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Prescott on Macro

Nobel Laureate Edward Prescott takes an Hayekian approach to macro in this commentary at the WSJ:

The sky is not falling. No need to panic and start
playing around with all sorts of policy responses. Despite the
impression created by some economic pundits, the U.S. economy is not a
delicate little machine that needs to be fine-tuned with exact
precision by benevolent policymakers to keep from breaking down.
Rather, it is large and complex, with millions of people making
billions of decisions every day to improve their lives, the lives of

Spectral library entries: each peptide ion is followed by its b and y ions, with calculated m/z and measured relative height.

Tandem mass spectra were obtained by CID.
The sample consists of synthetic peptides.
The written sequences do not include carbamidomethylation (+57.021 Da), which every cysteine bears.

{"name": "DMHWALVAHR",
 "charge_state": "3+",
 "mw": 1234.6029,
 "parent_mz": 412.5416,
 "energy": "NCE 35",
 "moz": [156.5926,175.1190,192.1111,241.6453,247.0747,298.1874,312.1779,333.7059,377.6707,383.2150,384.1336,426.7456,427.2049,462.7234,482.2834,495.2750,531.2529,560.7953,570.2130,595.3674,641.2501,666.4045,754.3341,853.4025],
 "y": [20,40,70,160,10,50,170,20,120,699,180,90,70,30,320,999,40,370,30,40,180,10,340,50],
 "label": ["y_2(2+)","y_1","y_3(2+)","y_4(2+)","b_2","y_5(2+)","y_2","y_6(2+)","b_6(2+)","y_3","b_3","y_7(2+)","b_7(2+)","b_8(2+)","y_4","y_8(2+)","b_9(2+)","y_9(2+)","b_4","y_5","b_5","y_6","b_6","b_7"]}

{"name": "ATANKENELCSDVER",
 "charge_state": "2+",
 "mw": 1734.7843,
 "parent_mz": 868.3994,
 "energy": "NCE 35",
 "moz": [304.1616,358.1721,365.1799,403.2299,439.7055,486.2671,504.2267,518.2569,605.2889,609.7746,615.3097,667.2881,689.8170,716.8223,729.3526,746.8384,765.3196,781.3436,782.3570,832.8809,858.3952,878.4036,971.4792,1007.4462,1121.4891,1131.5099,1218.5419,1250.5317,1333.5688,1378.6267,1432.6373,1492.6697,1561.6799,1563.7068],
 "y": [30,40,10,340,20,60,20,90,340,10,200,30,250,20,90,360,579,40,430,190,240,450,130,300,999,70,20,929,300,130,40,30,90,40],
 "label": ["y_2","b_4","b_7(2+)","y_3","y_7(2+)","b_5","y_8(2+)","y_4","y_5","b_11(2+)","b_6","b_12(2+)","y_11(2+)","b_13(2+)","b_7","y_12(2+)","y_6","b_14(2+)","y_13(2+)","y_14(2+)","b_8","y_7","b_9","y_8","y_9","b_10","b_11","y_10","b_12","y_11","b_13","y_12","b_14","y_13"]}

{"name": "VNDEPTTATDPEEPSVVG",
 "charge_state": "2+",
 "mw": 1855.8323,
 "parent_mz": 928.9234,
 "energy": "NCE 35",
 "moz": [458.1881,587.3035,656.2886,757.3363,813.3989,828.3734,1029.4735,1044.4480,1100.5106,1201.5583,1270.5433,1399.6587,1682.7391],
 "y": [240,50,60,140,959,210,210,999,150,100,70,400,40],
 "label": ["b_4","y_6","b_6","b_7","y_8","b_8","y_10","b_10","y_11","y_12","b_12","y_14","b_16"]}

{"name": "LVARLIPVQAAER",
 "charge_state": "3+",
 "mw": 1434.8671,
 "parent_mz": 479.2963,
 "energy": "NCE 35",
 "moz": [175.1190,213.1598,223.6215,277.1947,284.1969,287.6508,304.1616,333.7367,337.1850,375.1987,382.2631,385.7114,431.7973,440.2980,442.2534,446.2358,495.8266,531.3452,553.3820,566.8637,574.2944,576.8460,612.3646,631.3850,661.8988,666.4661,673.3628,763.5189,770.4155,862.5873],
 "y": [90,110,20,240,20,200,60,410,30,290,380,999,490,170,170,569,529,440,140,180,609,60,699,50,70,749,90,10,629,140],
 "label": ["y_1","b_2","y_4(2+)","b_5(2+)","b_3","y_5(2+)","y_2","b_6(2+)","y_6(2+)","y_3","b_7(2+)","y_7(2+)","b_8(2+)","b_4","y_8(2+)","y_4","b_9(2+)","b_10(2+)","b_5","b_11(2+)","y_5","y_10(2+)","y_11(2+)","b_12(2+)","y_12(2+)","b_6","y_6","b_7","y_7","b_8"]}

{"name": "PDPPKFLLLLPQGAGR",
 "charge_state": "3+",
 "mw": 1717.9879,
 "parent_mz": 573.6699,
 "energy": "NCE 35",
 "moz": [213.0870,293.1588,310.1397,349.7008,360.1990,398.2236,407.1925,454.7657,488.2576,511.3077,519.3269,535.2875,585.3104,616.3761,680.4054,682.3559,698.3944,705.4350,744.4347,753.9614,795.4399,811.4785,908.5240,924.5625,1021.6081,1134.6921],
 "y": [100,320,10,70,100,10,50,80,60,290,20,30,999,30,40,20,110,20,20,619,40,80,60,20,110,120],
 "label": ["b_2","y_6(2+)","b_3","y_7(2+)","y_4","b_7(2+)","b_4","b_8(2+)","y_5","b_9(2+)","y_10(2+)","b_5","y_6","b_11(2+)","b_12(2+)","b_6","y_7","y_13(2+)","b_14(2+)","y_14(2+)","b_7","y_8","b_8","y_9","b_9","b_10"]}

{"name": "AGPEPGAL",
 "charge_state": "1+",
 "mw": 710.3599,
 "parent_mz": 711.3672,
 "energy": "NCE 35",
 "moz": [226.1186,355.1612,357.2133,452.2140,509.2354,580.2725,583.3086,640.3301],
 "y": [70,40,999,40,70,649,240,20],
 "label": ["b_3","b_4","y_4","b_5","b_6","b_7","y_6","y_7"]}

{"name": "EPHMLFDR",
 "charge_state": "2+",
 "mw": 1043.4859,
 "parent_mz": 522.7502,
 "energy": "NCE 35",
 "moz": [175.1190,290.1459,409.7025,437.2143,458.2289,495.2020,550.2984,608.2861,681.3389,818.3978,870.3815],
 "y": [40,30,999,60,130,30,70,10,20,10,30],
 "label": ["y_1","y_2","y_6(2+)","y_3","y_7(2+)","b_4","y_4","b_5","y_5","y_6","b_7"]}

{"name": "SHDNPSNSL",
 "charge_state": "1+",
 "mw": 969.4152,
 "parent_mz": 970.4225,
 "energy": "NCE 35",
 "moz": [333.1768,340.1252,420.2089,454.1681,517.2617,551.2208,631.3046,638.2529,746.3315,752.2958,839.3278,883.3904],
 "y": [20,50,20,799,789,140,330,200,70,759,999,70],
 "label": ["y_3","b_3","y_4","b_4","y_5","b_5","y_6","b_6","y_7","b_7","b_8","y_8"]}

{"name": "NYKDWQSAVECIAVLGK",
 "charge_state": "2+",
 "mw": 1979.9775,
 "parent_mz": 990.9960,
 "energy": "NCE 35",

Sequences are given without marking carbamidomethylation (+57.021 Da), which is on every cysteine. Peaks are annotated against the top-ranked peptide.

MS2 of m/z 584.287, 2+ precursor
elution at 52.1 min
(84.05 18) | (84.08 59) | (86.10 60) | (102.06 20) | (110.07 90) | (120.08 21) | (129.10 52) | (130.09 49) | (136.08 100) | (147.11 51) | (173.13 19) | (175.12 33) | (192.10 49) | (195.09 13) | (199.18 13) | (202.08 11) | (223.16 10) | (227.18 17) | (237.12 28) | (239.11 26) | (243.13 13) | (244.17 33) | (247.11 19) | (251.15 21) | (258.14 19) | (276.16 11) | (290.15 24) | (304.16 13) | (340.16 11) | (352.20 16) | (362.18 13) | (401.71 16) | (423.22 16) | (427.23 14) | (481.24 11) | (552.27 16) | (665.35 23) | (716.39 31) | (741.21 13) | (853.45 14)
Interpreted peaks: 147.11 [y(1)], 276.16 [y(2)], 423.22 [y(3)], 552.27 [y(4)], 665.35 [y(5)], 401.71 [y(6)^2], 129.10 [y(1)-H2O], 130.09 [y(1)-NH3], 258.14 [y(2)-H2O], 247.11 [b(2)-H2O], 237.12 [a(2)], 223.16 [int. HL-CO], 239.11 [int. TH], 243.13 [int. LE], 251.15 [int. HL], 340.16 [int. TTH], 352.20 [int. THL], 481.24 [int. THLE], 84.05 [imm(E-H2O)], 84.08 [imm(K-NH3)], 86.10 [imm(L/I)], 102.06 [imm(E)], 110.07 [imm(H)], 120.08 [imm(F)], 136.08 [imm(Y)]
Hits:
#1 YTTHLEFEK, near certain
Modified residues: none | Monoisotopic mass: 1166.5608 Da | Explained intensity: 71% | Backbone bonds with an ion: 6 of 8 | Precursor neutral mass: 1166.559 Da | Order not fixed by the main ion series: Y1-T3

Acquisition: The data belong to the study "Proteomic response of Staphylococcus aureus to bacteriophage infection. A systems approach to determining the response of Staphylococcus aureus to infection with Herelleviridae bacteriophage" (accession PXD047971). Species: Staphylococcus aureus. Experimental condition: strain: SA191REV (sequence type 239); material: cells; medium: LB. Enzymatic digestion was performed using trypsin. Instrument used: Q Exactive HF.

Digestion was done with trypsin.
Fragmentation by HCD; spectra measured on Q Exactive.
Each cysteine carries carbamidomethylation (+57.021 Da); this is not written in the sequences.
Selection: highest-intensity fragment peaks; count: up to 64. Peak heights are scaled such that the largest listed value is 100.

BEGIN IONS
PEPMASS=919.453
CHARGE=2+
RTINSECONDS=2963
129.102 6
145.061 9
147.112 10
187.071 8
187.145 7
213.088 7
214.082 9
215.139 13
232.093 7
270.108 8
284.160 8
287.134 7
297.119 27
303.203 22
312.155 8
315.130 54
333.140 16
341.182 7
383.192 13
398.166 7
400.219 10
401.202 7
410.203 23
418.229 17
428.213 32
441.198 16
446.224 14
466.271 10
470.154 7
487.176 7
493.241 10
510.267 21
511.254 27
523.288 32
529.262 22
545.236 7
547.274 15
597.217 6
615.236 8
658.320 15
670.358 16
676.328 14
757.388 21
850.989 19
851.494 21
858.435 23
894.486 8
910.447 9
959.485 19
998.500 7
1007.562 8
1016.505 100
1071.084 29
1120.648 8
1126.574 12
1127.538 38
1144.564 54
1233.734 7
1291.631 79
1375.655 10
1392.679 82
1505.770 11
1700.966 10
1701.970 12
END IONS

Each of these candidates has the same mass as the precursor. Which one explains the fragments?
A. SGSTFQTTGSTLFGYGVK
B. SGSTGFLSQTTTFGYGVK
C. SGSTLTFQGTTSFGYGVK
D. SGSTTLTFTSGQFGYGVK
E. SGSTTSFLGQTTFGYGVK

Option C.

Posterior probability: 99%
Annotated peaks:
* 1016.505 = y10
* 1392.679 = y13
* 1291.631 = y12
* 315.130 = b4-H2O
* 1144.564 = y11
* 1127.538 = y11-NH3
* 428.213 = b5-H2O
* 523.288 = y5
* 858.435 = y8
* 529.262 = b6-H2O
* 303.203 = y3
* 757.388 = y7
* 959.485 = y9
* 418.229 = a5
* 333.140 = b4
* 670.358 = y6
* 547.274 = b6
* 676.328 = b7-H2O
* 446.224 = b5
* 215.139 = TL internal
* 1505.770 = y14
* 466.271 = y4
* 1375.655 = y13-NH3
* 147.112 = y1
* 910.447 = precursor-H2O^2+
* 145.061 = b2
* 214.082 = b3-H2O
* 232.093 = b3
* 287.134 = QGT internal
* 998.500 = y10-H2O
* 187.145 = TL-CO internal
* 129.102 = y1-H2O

their families and the health of their businesses.

On the one hand, it’s difficult to screw up all these
well-intentioned people by crafting bad policy, but, on the other hand,
it is of course entirely possible to do so. And once things are broken,
they are much harder to fix. For example, all those doomsayers
predicting a recession will get their wish if taxes are suddenly
raised, new productivity-strangling regulations are enacted, the U.S.
turns against free trade, or some combination thereof. Otherwise, we
should expect 3% real growth, based on 2% increases in productivity and
1% population growth. This economy is fundamentally sound.

Read the whole thing.